Tuesday, December 18, 2007

What do these studies mean?

So many studies, so many findings – but can we tell if they mean anything to us?

The gold standard of clinical trials and studies is called the randomized double-blind, placebo-controlled study. All aspects, the randomizing, blinding and the placebo are important parts to ensure that people aren’t influenced by any aspect of the study.

Randomizing is important because it ensures the study subjects are not subconsciously divided into specific groups by the recruiters. By randomizing the patients (such as saying that every other patient goes into Group A or the first 10 go into A, second group into B, third into C and then the cycle starts again), they are distributed without influence from anyone working on the study.

Double blinding means that all direct participants in the study don’t know who is getting what. If the study is for drug A, it’s not good enough if the patient doesn’t now that he is taking A, the people who are giving it and those who are assessing the outcomes can’t know it. If they do, their interpretations and findings could be affected.

The placebo is also key, although it isn’t always as simple as a test of drug A or a placebo. You can have more than one group. For example, if drug B is already known to treat a disease but drug A is promising, there may be three groups of patients in the test: those who are given drug A, those who are given drug B and those who are getting the placebo. Or, there may be groups who get different dosages of drug A or placebo. So, you can see, there are many combinations that can happen.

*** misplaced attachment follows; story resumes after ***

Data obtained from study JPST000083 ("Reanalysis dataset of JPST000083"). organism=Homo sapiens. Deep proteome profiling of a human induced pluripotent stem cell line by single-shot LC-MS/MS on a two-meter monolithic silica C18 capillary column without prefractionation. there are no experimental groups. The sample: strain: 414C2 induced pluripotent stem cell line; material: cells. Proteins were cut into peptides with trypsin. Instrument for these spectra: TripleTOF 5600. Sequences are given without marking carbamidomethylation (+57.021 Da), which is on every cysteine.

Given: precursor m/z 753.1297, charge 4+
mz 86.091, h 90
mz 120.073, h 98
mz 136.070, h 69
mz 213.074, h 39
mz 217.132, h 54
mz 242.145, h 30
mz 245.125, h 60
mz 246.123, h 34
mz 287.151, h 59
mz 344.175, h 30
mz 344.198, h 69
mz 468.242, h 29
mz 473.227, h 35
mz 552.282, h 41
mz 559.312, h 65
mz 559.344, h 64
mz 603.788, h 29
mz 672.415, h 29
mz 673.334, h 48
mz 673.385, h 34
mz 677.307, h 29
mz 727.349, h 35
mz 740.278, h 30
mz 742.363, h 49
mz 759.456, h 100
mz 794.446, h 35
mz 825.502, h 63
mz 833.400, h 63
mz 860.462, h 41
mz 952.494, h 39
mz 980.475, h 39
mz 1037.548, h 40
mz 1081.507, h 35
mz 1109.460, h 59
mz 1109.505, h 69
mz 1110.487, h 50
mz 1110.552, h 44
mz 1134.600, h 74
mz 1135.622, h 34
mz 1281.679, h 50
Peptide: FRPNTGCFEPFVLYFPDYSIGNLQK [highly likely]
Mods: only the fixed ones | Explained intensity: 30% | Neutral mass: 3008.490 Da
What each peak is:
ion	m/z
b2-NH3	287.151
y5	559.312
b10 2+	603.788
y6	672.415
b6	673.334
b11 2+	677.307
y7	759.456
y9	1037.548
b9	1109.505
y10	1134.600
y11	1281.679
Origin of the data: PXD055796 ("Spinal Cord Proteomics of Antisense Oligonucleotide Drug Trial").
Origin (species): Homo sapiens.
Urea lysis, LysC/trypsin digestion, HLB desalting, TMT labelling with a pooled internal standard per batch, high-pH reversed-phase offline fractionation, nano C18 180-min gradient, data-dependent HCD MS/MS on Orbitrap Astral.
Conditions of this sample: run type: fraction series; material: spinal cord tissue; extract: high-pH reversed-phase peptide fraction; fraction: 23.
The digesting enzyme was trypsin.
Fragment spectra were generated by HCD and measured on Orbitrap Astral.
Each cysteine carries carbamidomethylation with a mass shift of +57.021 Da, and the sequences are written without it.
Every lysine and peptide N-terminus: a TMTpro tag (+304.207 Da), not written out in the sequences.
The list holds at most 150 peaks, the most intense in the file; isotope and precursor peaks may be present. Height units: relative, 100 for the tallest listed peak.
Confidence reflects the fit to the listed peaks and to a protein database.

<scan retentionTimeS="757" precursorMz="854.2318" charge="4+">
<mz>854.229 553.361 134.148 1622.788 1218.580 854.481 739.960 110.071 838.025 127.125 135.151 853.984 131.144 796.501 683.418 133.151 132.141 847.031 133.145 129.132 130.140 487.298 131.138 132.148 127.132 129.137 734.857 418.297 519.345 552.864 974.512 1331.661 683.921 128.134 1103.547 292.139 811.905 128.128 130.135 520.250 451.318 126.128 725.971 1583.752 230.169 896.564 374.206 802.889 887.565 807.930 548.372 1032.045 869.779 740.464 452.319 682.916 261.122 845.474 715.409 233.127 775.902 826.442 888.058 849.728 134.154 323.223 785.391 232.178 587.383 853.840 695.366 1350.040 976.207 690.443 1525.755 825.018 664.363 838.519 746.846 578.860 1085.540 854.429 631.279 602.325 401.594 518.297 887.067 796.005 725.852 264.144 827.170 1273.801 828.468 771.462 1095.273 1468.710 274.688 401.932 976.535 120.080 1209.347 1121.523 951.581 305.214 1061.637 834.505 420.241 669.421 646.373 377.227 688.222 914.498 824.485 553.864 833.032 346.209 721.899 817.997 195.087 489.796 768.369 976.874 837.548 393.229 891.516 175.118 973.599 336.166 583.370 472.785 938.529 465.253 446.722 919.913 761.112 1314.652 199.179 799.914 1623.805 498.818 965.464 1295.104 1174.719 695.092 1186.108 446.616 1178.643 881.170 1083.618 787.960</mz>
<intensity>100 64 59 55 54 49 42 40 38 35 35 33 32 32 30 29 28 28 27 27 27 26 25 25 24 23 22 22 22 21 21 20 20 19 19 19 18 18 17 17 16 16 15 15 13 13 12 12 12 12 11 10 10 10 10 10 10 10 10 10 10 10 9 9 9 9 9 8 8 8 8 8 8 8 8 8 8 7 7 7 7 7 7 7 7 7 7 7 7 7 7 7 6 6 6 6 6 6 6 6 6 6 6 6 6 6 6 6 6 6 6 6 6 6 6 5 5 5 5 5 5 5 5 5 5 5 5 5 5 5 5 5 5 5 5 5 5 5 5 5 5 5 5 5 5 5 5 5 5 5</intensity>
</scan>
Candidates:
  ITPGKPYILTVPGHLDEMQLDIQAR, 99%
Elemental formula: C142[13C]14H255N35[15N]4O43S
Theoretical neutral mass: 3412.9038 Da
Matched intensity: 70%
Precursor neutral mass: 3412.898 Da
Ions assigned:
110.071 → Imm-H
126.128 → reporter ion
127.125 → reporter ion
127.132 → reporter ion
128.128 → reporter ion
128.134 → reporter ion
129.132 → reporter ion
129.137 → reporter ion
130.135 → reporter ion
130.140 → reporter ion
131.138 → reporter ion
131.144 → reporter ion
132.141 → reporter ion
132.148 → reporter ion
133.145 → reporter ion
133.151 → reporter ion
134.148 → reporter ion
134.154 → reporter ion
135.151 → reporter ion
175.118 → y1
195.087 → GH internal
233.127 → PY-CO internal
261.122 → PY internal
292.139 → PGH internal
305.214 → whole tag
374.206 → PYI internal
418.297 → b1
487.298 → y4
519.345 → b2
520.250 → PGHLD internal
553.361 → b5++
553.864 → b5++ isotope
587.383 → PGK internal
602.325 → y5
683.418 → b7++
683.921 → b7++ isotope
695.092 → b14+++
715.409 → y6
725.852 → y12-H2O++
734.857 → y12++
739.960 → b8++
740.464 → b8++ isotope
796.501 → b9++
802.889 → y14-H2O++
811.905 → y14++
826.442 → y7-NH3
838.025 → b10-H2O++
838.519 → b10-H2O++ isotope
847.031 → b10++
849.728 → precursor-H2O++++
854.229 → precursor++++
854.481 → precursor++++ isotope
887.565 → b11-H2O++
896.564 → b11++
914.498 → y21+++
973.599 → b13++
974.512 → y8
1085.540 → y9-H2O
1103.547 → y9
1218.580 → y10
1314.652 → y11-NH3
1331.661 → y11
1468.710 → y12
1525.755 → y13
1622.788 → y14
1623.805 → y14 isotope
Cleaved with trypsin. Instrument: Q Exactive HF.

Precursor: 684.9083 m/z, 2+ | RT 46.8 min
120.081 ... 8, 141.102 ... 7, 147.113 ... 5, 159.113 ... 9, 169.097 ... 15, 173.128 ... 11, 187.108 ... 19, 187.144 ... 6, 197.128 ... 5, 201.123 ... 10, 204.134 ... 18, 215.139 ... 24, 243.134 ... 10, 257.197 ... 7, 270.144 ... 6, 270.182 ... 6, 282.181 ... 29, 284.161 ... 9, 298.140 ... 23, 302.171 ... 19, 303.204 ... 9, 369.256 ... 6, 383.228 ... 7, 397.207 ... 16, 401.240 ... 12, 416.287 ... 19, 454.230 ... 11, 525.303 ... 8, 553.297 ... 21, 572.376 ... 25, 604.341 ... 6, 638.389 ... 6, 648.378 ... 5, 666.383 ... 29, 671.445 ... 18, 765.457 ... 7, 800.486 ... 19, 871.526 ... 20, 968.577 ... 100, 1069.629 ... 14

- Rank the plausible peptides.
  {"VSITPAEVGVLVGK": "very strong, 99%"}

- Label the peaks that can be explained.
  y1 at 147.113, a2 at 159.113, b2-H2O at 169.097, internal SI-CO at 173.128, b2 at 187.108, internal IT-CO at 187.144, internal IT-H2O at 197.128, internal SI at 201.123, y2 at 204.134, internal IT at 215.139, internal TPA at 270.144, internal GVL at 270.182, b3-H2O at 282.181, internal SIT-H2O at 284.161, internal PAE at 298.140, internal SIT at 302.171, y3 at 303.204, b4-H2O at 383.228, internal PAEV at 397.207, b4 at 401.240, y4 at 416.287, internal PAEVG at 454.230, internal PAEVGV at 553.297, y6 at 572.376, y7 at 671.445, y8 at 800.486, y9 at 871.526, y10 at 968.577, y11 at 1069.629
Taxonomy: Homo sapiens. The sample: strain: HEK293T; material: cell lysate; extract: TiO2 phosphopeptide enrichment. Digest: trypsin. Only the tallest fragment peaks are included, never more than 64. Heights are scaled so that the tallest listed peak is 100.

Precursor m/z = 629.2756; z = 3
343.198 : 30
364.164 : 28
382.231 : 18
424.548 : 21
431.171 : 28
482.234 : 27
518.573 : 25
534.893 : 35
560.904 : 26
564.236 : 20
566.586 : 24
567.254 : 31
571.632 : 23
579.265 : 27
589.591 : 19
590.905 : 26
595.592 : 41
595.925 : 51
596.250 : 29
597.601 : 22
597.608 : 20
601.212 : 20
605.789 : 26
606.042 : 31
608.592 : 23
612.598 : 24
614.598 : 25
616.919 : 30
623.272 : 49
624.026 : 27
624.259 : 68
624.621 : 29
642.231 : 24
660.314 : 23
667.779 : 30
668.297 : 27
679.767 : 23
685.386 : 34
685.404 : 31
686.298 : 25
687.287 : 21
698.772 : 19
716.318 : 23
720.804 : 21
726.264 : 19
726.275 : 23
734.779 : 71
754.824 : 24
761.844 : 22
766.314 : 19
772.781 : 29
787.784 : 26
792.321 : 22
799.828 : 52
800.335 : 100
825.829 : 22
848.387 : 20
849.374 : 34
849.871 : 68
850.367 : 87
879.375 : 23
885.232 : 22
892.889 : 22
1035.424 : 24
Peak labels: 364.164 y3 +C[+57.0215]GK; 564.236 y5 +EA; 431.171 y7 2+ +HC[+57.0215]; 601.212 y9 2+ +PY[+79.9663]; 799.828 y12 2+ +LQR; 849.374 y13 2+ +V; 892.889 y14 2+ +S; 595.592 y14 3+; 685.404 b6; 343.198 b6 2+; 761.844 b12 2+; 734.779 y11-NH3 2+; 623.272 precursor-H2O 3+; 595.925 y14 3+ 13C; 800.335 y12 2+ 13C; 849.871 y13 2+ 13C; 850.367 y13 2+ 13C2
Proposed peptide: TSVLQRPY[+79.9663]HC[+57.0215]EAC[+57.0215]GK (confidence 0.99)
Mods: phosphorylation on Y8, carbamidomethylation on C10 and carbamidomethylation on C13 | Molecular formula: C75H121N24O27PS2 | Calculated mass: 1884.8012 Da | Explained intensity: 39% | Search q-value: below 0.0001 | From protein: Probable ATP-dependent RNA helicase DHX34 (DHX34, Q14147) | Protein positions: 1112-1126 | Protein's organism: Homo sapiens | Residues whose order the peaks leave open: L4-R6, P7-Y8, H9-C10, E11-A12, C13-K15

The standard randomized, double-blind placebo studies have drawbacks though. It means that there are some sorts of studies that can’t be done because of ethical reasons. For example, if you know that a procedure can save a life, you can’t offer the placebo. You can’t have a psychological therapy that may prevent suicide, for example, and have half the group getting the therapy and the other half not.

These types of studies are also difficult to do for less common diseases and illnesses. The groups of available patients may not be large enough to have a good sample for such a study.

Arranging these studies is complicated and time consuming but, ultimately life saving if the drugs or procedures prove their worth.

News for Today:
Blood pressure dropped when pill taken at night: study
Severe psoriasis linked to higher death risk
Study examines factors associated with survival in advanced laryngeal cancer
Massage may help ease pain and anxiety after surgery
Suicide: holidays' darkest myth
Decongestant May Work at the Doses Now Recommended, FDA Panel Says

2 comments:

Dawn said...

You wouldn't believe how appropriate your post was. I'm doing a lot of reading on various trials etc and wondered exactly what that meant.

Thanks. And by the way. I read "Oscar" and thoroughly enjoyed his story. Well done.

Marijke Durning said...

Thank you so much Dawn - I'm always happy when my blog helps someone. And, thanks for the comment about Oscar's book. :-)